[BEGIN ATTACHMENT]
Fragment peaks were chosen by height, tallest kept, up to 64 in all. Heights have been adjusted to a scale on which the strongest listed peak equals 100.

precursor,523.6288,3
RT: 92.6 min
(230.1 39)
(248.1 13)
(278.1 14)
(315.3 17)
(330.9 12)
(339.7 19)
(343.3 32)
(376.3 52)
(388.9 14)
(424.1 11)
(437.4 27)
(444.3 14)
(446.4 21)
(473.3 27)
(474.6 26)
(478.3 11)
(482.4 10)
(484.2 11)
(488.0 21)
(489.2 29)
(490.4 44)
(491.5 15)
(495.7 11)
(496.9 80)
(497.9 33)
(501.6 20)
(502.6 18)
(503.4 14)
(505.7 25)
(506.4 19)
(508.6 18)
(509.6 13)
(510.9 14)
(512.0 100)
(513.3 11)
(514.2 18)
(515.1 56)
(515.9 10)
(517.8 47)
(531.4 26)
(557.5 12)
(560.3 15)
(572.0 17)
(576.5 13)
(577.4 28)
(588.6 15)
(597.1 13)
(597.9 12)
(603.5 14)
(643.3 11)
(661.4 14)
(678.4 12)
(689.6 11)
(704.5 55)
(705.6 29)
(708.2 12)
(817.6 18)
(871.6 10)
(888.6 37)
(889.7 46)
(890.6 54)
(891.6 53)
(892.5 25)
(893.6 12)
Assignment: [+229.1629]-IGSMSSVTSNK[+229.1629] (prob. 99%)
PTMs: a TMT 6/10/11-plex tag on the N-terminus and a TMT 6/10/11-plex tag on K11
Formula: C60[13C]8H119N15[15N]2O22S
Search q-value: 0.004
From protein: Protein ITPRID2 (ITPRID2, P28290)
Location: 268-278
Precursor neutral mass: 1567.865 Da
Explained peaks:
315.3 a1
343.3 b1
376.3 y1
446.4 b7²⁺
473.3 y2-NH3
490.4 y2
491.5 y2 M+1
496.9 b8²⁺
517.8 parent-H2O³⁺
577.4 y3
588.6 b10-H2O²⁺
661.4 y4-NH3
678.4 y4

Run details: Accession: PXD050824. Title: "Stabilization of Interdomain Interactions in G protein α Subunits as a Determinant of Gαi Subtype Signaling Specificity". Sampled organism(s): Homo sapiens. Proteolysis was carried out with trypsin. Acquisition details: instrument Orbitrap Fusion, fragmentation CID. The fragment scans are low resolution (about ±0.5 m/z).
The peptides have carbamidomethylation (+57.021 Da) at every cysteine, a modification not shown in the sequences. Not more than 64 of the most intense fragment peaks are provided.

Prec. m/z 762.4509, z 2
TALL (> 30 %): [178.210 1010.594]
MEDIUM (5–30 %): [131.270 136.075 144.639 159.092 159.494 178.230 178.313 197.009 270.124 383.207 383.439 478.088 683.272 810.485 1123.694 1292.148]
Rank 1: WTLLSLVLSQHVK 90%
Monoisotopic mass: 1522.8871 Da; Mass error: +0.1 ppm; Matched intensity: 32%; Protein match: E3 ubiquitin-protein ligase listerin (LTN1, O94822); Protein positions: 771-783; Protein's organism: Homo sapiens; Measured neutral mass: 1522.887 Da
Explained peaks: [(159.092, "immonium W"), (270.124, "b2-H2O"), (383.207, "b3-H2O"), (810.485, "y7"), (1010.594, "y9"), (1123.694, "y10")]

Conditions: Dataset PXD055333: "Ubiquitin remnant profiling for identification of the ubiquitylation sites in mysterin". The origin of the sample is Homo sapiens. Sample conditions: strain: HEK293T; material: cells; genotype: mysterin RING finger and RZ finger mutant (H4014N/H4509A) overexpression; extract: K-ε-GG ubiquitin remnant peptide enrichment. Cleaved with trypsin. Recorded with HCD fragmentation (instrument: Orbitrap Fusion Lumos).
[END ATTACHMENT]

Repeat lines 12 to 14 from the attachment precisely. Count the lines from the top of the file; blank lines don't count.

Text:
(388.9 14)
(424.1 11)
(437.4 27)